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NCTL President Jennifer Davis said Tuesday that the report, while interesting, simplifies the issue of school time.

“The picture is a lot more complicated than the data reveals,” she said. “Families in South Korea, for example, spend about 10 percent of their annual income on outside tutoring, resulting in 58 percent of their students participating in those programs. A much lower percentage of U.S. students are able to access similar programs. Therefore, our country’s most disadvantaged students must rely exclusively on their time in school to get the education they need.”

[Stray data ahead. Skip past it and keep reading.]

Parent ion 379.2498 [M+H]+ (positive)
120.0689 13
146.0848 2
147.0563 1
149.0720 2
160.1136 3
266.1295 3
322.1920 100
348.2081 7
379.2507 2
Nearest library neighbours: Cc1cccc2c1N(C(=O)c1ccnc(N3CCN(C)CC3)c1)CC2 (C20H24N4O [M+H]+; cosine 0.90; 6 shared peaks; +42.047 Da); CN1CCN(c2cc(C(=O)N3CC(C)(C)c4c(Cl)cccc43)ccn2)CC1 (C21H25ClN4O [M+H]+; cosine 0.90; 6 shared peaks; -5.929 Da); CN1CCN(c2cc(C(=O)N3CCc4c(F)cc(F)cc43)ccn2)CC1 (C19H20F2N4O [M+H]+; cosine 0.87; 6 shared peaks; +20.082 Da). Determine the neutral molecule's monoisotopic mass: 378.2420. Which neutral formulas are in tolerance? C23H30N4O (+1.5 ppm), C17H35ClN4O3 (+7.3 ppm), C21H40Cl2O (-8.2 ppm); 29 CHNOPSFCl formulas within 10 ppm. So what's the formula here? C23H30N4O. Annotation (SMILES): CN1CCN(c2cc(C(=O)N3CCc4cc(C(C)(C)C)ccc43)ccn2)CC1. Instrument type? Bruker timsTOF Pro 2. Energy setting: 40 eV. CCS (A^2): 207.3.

South Korean students also report spending nearly five hours per week on a combination of “out-of-school” mathematics lessons, such as homework, and “independent study” not assigned by teachers. For U.S. students, it’s about three hours a week, according to PISA.

Adding more time to the school day, Ms. Davis said, would begin to level the playing field.

But Mr. Hull, the study’s sole credited author, argues that lengthening the school year, while maintaining the same curricula and teaching methods, isn’t the answer.

“Providing additional time can be an effective tool for improving students’ outcomes, but how that time is used is most important,” Mr. Hull said.